Medication-assisted treatment underused in teen opioid addicts
(HealthDay)—Resources should be increased to promote use of medication-assisted treatment of opioid addicted adolescents and young adults, according to a policy statement from the American Academy of Pediatrics (AAP) published online Aug. 22 in Pediatrics.
Sharon Levy, M.D., M.P.H., from Harvard Medical School in Boston, and colleagues developed recommendations for medication-assisted treatment of adolescents with opioid use disorders.
The researchers note that opioid addiction is a chronic relapsing neurologic disorder, the outcome of which can be improved by medication-assisted treatment. In order to improve access to medication-assisted treatment of opioid-addicted adolescents and young adults, the AAP advocates for increasing resources, including resources for medication-assisted treatment within primary care and access to developmentally appropriate counseling in community settings. The AAP recommends that pediatricians consider offering medication-assisted treatment to patients with severe opioid use or discuss referrals to other providers. The AAP also supports research on developmentally appropriate treatment of substance use disorders in adolescents and young adults.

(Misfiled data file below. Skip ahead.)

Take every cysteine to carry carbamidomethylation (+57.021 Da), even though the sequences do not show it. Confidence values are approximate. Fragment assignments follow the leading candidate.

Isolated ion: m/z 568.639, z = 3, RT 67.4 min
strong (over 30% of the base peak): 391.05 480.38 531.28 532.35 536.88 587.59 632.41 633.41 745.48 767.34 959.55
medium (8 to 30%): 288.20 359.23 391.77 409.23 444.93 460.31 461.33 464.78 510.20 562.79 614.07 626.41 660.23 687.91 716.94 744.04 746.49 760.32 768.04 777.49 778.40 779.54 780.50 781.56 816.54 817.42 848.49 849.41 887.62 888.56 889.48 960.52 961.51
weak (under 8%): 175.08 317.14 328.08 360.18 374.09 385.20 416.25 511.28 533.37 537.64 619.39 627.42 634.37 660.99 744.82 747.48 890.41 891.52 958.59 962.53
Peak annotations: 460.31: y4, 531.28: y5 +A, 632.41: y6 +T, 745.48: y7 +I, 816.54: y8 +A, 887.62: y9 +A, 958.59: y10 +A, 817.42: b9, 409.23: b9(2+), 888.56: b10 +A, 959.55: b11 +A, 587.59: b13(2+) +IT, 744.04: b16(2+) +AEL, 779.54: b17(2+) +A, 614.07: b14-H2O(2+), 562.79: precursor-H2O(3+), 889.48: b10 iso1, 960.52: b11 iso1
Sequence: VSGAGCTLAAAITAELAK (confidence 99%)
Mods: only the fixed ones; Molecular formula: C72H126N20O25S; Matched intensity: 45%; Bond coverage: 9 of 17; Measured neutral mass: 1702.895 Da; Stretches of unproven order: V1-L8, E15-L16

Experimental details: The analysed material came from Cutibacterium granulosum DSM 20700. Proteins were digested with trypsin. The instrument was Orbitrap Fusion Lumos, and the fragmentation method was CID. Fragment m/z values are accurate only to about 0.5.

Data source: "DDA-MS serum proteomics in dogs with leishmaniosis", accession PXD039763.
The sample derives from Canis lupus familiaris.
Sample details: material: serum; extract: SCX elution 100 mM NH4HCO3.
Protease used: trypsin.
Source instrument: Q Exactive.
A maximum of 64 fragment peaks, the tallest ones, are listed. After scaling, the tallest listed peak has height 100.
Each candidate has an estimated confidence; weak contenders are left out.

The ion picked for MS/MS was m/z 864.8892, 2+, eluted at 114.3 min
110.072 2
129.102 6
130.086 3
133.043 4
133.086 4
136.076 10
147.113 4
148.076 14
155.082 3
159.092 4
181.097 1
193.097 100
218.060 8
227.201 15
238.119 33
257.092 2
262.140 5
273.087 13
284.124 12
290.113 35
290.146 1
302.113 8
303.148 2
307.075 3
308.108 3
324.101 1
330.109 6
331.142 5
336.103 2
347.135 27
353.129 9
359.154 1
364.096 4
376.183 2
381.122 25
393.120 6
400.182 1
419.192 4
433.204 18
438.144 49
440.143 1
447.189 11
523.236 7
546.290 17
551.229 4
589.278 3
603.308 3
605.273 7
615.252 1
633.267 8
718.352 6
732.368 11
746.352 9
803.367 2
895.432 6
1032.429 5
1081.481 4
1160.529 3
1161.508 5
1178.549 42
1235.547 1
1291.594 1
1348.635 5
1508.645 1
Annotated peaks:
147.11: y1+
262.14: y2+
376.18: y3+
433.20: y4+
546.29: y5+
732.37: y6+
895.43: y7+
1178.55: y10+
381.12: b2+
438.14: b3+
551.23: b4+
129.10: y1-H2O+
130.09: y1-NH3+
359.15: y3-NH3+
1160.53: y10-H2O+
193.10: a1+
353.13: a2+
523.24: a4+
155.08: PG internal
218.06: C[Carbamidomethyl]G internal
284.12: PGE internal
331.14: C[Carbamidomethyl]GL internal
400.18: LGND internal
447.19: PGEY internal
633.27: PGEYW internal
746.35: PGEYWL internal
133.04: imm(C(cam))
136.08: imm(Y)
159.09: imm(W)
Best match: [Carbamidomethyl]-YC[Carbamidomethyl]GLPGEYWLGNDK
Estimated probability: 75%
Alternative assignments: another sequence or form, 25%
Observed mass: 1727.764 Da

"Effective treatments, both medications and substance use disorder counseling, are available but underused, and access to developmentally appropriate treatment is severely restricted for adolescents and young adults," the authors write. "Resources to disseminate available therapies and to develop new treatments specifically for this age group are needed to save and improve lives of youth with opioid addiction."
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